FRIDAY, Aug. 26, 2011 (HealthDay News) -- Rising cigarette prices and other economic and social factors led to the sharp drop in smoking that occurred among black youth between the 1970s and 1990s, U.S. researchers say.
In the early 1970s, smoking rates among black and white youth were similar and began to decline in both groups around 1976. However, the drop was much sharper among black youth. By the early 1990s, white students were more than four times more likely than black students to report having smoked cigarettes within the previous 30 days.
This study concluded that racial differences in parental attitudes, religious ties, negative health concerns and experiences, worsening poverty, increased food stamp use, and rising cigarette prices are the major reasons for the more rapid decrease and continuing lower rate of smoking among black youth compared to those in other racial/ethnic groups.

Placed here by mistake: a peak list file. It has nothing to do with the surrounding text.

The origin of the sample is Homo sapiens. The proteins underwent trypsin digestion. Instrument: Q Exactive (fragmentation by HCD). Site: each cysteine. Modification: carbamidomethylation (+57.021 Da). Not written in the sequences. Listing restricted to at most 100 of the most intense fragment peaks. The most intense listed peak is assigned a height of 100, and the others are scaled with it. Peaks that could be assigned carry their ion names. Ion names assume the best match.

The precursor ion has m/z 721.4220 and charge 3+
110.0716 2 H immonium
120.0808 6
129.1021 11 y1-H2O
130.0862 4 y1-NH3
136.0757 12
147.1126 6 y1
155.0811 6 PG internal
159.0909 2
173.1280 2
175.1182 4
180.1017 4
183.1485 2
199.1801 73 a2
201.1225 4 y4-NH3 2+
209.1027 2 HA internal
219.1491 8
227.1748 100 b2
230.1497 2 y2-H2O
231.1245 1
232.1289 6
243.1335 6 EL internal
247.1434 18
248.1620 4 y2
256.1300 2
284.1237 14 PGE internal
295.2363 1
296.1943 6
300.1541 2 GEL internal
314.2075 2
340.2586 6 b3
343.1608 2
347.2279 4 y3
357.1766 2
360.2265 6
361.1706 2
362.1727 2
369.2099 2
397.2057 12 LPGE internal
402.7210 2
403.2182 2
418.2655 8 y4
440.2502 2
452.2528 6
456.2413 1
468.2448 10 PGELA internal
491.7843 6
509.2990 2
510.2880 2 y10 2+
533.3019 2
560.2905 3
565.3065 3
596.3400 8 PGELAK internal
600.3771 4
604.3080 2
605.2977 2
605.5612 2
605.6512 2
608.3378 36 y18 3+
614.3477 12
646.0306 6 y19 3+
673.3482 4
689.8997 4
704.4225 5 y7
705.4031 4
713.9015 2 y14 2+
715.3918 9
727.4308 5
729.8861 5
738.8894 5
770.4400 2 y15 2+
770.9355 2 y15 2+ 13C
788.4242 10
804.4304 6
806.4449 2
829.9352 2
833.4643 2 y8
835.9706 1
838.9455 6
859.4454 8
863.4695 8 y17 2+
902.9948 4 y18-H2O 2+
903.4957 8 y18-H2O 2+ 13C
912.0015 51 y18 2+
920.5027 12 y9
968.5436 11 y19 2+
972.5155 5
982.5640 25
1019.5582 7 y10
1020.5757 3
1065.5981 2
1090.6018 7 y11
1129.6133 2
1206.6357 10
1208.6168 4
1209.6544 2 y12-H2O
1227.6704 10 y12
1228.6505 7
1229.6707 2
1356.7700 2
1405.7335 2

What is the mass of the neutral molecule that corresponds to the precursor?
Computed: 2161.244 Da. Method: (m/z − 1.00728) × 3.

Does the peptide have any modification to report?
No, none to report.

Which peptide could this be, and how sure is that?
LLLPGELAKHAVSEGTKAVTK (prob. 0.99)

"Some have suggested that African American youth substituted other forms of tobacco, alcohol and other drugs for cigarettes," study corresponding author Tyree Oredein, a doctoral student at the University of Medicine and Dentistry of New Jersey-School of Public Health, said in a university news release.
"However, there was an overall decline in the use of both licit and illicit drugs among black high school seniors from the mid 1970s through the early 1990s alongside the fall of cigarette use," said Oredein, who is also an adjunct professor of health and nutrition sciences at Montclair State University.
The findings suggest that increases "in cigarette price due to increased federal and state excise taxes have become and continue to be an effective tool in reducing cigarette use, especially [among] African American youth," the researchers noted.
The study was published in the Aug. 18 online edition of the American Journal of Public Health.
The U.S. Centers for Disease Control and Prevention has more about youth and tobacco.